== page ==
Neglected artform shaping up for saleroom success

By James Cockington | The Sydney Morning Herald | Money | Wednesday 18 February 2015

Geoffrey Bartlett Dancer # 4

For sale at Shapiro auctioneers in Sydney next week is a one-owner collection of 35 works of Australian contemporary sculpture.

It is rare indeed to see collections of sculpture for sale, especially ones concentrating on modern pieces by local artists. Most work at this sale was created post 2000, with the exception of some older pieces by Lyndon Dadswell, a pioneer of the modern movement.

The collection was assembled by a passionate private collector over a 15-year period. The items were bought mainly from local galleries and featured inside his Point Piper home in Sydney. The vendor is now moving to a smaller apartment and needs to downsize.

Some of the artists featured include Ron Robertson Swann, Geoffrey Bartlett, Campbell Robertson Swann, Brian Willsher, Blaze Krstanoski-Blazeski, Michael Le Grand, Nicole Grech, Nigel Harrison, Linde Ivimey, Dave Teer, Laurie Miller, Jennifer Johnson, David Bromley, Jaroslav Prochazka, Rosemary Johnson, Ingrid Morley, Geoff Ireland and Brian O'Dwyer. These are hardly household names, even in fine art circles, a situation that also applied back in 1964 when the Recent Australian Sculpture Exhibition was first held at the National Gallery of Victoria.

This was seen as a milestone event.

"If there ever was, before this one, an exhibition of Australian sculpture to tour the state galleries, it must have been a long time ago," wrote Gordon Thomson in the catalogue notes.

"It is therefore opportune to review sculpture, which stands virtually neglected among us."

The artists virtually neglected then are the ones most likely to appear on the secondary market today. An early piece by Clement Meadmore is on the cover of the 1964 catalogue. Fifty-one years on his later streamlined style appears regularly at auction, although the work of the next generation of sculptors is still rare and neglected.

Lyndon Dadswell Wallscape 1970

The collector has already sold his Meadmore as a means of testing the market. He's not necessarily expecting to make a profit on the collection, and says that the Shapiro estimates are around one third to half of what he paid for the pieces in the pre-GFC days.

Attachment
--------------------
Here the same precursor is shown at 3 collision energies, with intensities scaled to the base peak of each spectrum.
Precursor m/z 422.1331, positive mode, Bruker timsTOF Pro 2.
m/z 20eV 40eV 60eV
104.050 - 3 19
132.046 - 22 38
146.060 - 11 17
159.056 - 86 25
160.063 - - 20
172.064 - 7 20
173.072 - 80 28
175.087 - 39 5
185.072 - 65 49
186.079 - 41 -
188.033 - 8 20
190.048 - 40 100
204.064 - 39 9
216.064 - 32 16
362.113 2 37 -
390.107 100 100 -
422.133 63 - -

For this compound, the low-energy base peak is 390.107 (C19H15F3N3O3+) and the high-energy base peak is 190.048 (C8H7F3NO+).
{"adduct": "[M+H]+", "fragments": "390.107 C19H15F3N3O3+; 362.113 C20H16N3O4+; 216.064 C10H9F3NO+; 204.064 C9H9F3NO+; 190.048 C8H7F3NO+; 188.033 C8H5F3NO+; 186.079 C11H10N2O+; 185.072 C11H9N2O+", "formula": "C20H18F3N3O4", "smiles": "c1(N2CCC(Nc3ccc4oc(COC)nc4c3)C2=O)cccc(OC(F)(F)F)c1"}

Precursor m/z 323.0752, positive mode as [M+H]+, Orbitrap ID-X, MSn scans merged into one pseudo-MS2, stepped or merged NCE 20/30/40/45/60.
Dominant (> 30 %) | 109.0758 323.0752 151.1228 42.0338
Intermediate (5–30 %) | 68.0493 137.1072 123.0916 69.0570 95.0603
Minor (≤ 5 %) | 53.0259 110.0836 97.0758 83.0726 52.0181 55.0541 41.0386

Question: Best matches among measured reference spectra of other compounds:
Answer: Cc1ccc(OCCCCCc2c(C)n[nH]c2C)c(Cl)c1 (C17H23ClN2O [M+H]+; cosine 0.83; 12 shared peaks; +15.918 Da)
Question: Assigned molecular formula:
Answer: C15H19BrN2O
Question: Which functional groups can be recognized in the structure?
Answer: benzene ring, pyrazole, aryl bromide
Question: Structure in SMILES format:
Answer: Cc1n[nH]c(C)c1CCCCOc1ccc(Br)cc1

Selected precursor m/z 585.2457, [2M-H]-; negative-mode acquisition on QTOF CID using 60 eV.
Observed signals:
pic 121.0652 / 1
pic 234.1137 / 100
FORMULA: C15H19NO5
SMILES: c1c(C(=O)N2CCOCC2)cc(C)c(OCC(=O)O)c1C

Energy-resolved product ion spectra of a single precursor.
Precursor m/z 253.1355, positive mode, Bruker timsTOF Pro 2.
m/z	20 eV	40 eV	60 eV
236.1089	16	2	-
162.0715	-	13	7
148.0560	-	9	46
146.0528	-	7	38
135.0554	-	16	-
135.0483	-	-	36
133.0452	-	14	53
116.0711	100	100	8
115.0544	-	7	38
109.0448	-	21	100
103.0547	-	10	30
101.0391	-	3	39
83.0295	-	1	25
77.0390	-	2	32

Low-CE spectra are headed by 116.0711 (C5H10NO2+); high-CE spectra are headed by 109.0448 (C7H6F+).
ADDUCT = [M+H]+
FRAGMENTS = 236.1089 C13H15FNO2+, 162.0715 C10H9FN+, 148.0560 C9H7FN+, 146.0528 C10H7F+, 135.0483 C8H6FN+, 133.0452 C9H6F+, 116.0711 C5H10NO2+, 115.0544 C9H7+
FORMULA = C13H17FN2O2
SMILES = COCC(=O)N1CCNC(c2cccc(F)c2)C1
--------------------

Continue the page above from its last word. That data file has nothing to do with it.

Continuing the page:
This is a common tactic now adopted by auction houses who want to attract bidders. The hope is that low estimates are more likely to attract multiple bidders who then push prices well above reserves. That's the theory, in any case. The vendor is hopeful that this will happen but says that fellow collectors in the current climate should factor in the enjoyment they have derived from the work as part of its overall value.

"Let's say that even if there is no significant appreciation over the years due to abnormal economic circumstances, one could be tempted to acquire them for the pleasure of living with these wonderful artworks at a very low cost," he says.

As an example, a $500 work enjoyed over 10 years equates to a very affordable $50 per annum, or less than $1 per week. This is much less than a lot of material belongings in any household.

Allowing for the enjoyment depreciation factor, there's still a good chance of anyone returning at least a proportion of the capital investment, perhaps even a chance of a decent profit in some cases.

If so, this will be a bonus for the Sydney collector. He initially planned to donate the collection to a public art gallery. Working in his favour is the growing awareness in sculpture as an art form, prompted largely by Bondi's Sculpture By The Sea and similar public festivals. More people now want a sculpture on display inside their homes, or in a courtyard. Architects often include one as part of their designs.

Micahel Le Grand Albertos Dreaming 2003

Relative to British and international contemporary sculpture, the Australian equivalent is regarded as untapped and undervalued, as the Shapiro estimates suggest.

As someone who has lived with these objects for 15 years, the Sydney collector has grown to love them, seeking out a range of materials including stone, wood, brass, and bronze. His initial theme was to have one piece from each of the artists he admires. He says it's the 3D quality of sculpture that most appeals to him.

Read the SMH article online here

Illustrated catalogue online here


Contemporary Art and Sculpture

Wednesday 25 February 6pm

Woollahra Hotel Function Room

116 Queen Street, Woollahra, Sydney

On View

Saturday 14 - Wednesday 25 February 11am - 5pm

Shapiro Auctioneers and Gallery

162 Queen Street, Woollahra, Sydney